Informed Consent Policy

Informed Consent Policy Patients possess a fundamental right to privacy, which must not be violated unless they provide informed consent. Therefore, identifying information such as names, initials, or hospital numbers should not be disclosed in written descriptions, photographs, or pedigrees, unless such information is indispensable for scientific purposes and the patient (or their parent or guardian) has granted explicit, written informed consent for publication. In obtaining informed consent, it is essential that the identifiable patient is shown the manuscript intended for publication. Authors have an obligation to inform these patients if any potential identifiable material might be accessible through the Internet or in print after publication. Written consent from patients should be appropriately documented and kept on file with the journal, the authors, or both, in accordance with relevant local regulations or laws. Given that applicable laws may vary based on jurisdiction, journals should establish their own policies with guidance from legal experts. Some journals, recognizing that archiving the consent would reveal patient identity, may prefer to have authors maintain the consent documents and provide the journal with a written statement affirming that they have obtained and archived the necessary patient consent.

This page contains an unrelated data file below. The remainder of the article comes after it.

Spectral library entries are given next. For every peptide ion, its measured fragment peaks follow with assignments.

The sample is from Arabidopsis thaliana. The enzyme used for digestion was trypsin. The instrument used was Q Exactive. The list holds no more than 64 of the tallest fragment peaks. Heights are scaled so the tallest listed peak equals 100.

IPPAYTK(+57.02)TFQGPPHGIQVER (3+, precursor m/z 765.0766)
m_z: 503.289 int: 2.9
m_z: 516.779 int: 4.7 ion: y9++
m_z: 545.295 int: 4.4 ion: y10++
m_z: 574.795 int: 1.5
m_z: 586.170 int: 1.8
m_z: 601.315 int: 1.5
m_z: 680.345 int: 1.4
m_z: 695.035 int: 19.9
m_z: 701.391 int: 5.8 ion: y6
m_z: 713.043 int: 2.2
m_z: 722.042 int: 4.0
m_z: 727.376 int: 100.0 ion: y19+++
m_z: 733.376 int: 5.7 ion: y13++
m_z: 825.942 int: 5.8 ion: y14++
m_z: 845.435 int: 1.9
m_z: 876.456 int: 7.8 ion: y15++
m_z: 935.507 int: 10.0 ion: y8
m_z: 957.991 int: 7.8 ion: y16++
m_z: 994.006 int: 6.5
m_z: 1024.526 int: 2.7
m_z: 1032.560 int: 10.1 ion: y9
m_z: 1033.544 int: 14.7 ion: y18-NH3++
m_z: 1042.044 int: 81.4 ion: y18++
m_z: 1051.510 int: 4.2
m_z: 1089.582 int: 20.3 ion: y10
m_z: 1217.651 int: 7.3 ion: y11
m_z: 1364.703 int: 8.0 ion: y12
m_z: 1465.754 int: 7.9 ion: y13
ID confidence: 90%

To safeguard patient privacy, nonessential identifying details should be omitted. In instances where doubt exists about the maintenance of anonymity, informed consent should be obtained. For instance, merely masking the eye region in patient photographs is insufficient to ensure anonymity protection. If identifying characteristics have been de-identified, authors should provide assurance, and editors should duly note, that these modifications do not compromise the scientific meaning of the work.

The requirement for informed consent should be explicitly stated in the journal's instructions for authors. Furthermore, once informed consent has been secured, it should be clearly indicated in the published article.